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Opinion & Analysis

Graft war must start with IFMIS loopholes

Here is how I describe the Principal Secretary in the Ministry of Health, Dr Nicholas Muraguri: Arrogant, boastful, with a preposterously inflated ego.

The man displays a blend of cockiness that should not be allowed anywhere near a government office.

The tragedy of it all is that the conversation between the principal secretary and Business Daily reporter, Stellar Murumba, was not some private off-duty conversation over a few drinks at a restaurant. Dr Muraguri was speaking in his official capacity as principal secretary.

The conversation between the PS and the reporter exposed the shallowness of support for Press freedom in the upper echelons of the Jubilee administration.

It is clear that when Dr Muraguri and his ilk say that they support a free and accountable media, what they mean-in reality- is that they want a Press that is only free to report the stories they want to read and view on television - and a media that is accountable to their own agenda.
I am an old-fashioned scribe and a firm believer in dirt-digging journalism.

I get excited when I see younger journalists like Ms Murumba keeping the flag high and maintaining the tradition of exposing things that arrogant and self-opinionated public officials like Dr Muraguri would rather have buried and swept under the carpet.

But the thing that should concern us most from the revelations of Ms Murumba’s story is the extent to which the computerised accounting system that the government uses- popularly known by the acronym IFMIS - has been turned into the nerve centre of corruption within the government.

The Integrated Financial Management Information System has become the most ideal enabler of corruption.

Ministry of Health officials were basically using IFMIS as a tool for money laundering.

We read from Ms Murumba’s story how shadowy shelf companies, some of which were not even tax compliant, were smuggled into the IFMIS system, allowing them to access hundreds of millions of shillings in irregular payments.

Ms Murumba’s story also reports how ministry officials manipulated IFMIS to effect fraudulent transactions and make illegal payments to several companies, including county governments.

Then there is the sensational case where hundreds of millions in grants to the Kenya Medical Training College disappeared into thin air. Records presented to auditors by Ministry of Health officials to justify the transaction were in conflict with the electronic trail within IFMIS.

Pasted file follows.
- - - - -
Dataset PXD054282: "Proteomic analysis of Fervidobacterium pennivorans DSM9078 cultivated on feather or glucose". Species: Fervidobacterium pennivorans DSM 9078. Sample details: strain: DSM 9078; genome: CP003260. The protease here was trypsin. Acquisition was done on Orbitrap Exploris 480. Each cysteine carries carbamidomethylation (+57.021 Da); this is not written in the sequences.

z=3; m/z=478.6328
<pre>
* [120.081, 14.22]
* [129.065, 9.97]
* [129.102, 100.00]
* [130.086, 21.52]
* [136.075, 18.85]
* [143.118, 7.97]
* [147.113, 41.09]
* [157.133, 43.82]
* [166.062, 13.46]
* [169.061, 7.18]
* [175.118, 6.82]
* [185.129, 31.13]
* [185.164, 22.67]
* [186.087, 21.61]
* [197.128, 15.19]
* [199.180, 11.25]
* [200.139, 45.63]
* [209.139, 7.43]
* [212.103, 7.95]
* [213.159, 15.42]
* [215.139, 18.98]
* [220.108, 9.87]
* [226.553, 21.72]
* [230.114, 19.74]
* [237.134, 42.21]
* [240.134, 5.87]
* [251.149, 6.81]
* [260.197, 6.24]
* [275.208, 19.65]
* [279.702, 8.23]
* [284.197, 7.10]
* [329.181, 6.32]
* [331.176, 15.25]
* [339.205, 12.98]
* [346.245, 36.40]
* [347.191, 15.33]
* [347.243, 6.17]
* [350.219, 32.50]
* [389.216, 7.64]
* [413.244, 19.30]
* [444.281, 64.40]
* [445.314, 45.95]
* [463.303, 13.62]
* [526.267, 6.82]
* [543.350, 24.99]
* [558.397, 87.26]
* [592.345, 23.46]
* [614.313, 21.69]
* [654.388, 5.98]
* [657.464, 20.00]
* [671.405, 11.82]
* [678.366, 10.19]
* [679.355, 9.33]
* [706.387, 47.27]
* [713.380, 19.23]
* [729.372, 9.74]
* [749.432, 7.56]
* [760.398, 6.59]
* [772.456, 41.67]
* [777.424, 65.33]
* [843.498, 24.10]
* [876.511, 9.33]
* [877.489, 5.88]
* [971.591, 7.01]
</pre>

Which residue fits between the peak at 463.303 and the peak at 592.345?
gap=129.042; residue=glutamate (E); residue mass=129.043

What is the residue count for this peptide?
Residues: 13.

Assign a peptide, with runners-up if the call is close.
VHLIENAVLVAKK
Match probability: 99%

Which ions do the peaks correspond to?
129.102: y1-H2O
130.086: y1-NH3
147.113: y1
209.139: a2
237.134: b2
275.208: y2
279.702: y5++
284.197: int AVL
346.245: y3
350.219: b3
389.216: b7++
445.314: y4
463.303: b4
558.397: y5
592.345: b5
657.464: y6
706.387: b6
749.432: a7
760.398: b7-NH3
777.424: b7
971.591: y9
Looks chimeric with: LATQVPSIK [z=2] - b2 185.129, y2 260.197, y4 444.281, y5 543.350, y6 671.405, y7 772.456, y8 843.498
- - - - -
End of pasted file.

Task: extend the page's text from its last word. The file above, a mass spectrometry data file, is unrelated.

When read together with the revelations in the special audit by the Auditor- General on the National Youth Service that exposed theft of Sh1.8 billion perpetrated and enabled by manipulating IFMIS- the inescapable conclusion is the following.

It appears that what we are witnessing are exploits of a tiny elite within the government that has mastered the game of manipulating IFMIS in order to smash and grab the public purse.

From the trends we see, it is a clique of individuals who collectively possess multiple passwords to enable them to complete transactions within IFMIS from start to finish.

It seems to me that once you are initiated into this exclusive club, you are given the carte blanche to create as many fake suppliers into the IFMIS system as you want and book commitments into the system without reference to anyone.

You are also able to generate fake LPOs and LSOs, book dodgy goods as received- note to purport to certify that the goods were received even when they have not - and finally, process and effect payments.

Clearly, IFMIS is dysfunctional. When you have a fully- featured Oracle E Business Suite, no single employee -no matter how senior- can complete all steps of a transaction from start to finish.

If you know how proper functioning systems work, you will be familiar with terms such as ‘‘flag for payment’’, ‘‘approve for payment’’ and will have heard of the principle of ‘‘segregation of duties and responsibilities’’.

Properly functioning systems would have prevented the crooks in ‘Mafya House’ from booking names of fake suppliers, fake invoices and double payments into the system.

Any serious assault on corruption must start with a thorough audit of IFMIS.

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